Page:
FARMERS and the Nationals have gone on the attack this week in an attempt to undermine the Albanese Government’s proposed phaseout of live sheep exports by sea.
The National Farmers Federation’s Keep Farmers Farming started an advertising and media campaign in Western Australia in support of the trade, while Nationals leader David Littleproud questioned the government for failing to do economic modelling before announcing the phaseout policy.
In parliamentary question time yesterday, Prime Minister Albanese was unable to cite any prior economic impact modelling when asked by Mr Littleproud, who said sheep prices across the nation have plummeted by up to 70 percent, industry confidence has collapsed and farmers are being forced to the wall “as a result of the government’s announcement to shut down the live sheep export industry.”
“The contradiction in the leader of the National Party’s question is that he is saying that a foreshadowed policy that hasn’t happened, has had this massive impact, has had this massive impact,” Mr Albanese said.
“Because price of course, doesn’t go to investment – it’s about future, future and what we have done … is say that we will respond to this in a considered an an orderly way.
“We have appointed a four-person independent panel to consult with partners, communities, supply chain participants to do all of this, to inform when and how this policy could be implemented,” he said.
“That’s why we have not, very clearly, not put a dateon when the phaseout will occur.
“We’ve said we will consult with industry in the interests of a strong and sustainable future for the Australian sheep wool and sheep meat industry,” Mr Albanese said.
He said the government had also negotiated with Australia’s trading nations to open up further exports.
In Senate Estimates last month the Australian Bureau of Agricultural and Resource Economics admitted that no analysis on the impact of the proposed live sheep phaseout on sheep prices had been included in a recent report and that there was no link between lower sheep prices and the phaseout policy.
Mr Littleproud said the Prime Minister’s response directly contradicted the experience of farmers and their peak industry representatives.
“More than 20 of Australia’s peak agricultural bodies co-signed a letter to the Prime Minister, urging Labor to reconsider its ban on live sheep exports, stating ‘the fallout associated with the policy announcement is already occurring with a devastating collapse in producer confidence and the sheep industry – not just in Western Australia, but nationally’,” he said.
“Farmers sent this letter to the Prime Minister six weeks ago, but it hasn’t been responded to.
“Labor is destroying the livelihoods of 3000 people but failed to properly consider the wider implications,” Mr Littleproud said.
“The Prime Minister’s response shows Labor doesn’t understand the live sheep export trade and doesn’t even have the courtesy to respond to farmers’ real concerns.”
Minister for Agriculture Fisheries and Forestry Murray Watt is yet to release the findings of the independent panel into the live sheep export phaseout. The panel recently commissioned some economic modelling on the phaseout’s impact, but has not released it.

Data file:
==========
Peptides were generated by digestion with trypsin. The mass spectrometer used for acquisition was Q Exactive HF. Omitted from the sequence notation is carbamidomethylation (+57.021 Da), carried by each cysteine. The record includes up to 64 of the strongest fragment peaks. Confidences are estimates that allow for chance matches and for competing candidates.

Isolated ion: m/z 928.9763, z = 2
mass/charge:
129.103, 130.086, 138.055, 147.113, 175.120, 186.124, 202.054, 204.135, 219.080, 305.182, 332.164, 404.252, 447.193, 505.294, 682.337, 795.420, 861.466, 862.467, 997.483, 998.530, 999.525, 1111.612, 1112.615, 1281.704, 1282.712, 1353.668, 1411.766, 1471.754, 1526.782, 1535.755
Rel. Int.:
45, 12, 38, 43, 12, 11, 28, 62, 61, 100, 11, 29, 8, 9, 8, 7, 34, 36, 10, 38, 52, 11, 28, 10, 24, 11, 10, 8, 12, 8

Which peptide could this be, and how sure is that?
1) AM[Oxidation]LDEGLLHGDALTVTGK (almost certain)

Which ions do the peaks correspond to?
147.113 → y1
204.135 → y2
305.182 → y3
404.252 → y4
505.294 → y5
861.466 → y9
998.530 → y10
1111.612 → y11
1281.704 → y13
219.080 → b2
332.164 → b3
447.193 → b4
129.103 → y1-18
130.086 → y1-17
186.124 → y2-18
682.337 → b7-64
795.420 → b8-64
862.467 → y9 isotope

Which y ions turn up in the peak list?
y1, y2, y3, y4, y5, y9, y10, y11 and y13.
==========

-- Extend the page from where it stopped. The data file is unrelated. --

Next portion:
“Minister Watt made decisions without being given proper modelling or details about the impact of banning live sheep exports,” Mr Littleproud said.
“This is an industry that has already lost confidence in the Minister, because he has turned his back on the live sheep industry.
“A future Coalition government with The Nationals will ensure the live sheep export trade is saved. Unlike Labor, The Nationals support Australian farmers and their exports.”
NFF starts banner campaign in WA
NFF president David Jochinke said with a decision imminent about the future of the trade, it was critical that voters in battleground seats like Swan, Tangney and Hasluck understood what a ban would mean for jobs and small farming communities in WA.
On Monday, the NFF erected a billboard beside the Canning Highway in Como coinciding with a media campaign in support of the trade. Print, digital and outdoor ads running in Perth this week will feature sheep and grain farmer Jamie Spence, from Borden in WA’s Great Southern.
Mr Jochinke said the phaseout policy is already hurting and frustrating farmers.
“We’re already hearing accounts of farmers getting out of sheep because they don’t know what the future holds.
“What we’re seeing now is only the beginning. Shut down this trade and the whole future of WA’s $650 million Merino wool industry is dicey at best,” he said.
“This isn’t just about the farmers. It’s the truck drivers, the livestock agents, the local schools and sporting clubs that all depend on this trade.”
Mr Jochinke said the government’s policy was based on an outdated activist campaign and was due for a rethink.
“This policy has nothing to do with animal welfare.
“It’s about Canberra trying to win back green votes on the East Coast at the expense of jobs and livelihoods in WA,” he said.
“If it was about animal welfare, you’d keep the trade going.”
WA sheep farmer Jamie Spence said a ban on live sheep to the Middle East would be a backward step for animal welfare because Australia holds the highest standard of welfare when it comes to the export market.
He warned that pressures being felt on prices and continued backlogs in domestic processing could see producers like him quit the sheep industry if a ban was implemented.
“We can’t sell sheep to the market for a good price – young ewes which might have been $80 are now only getting $20,” he said.
“We currently send a portion of our sheep to the live sheep trade and if it’s banned – with the current backlogs in the domestic market – we feel we might not be able to keep operating our current sheep program.”
“The sheep industry in WA and Australia as a whole is an integral part of the economy. I urge the politicians in Canberra to rethink the decision,” he said.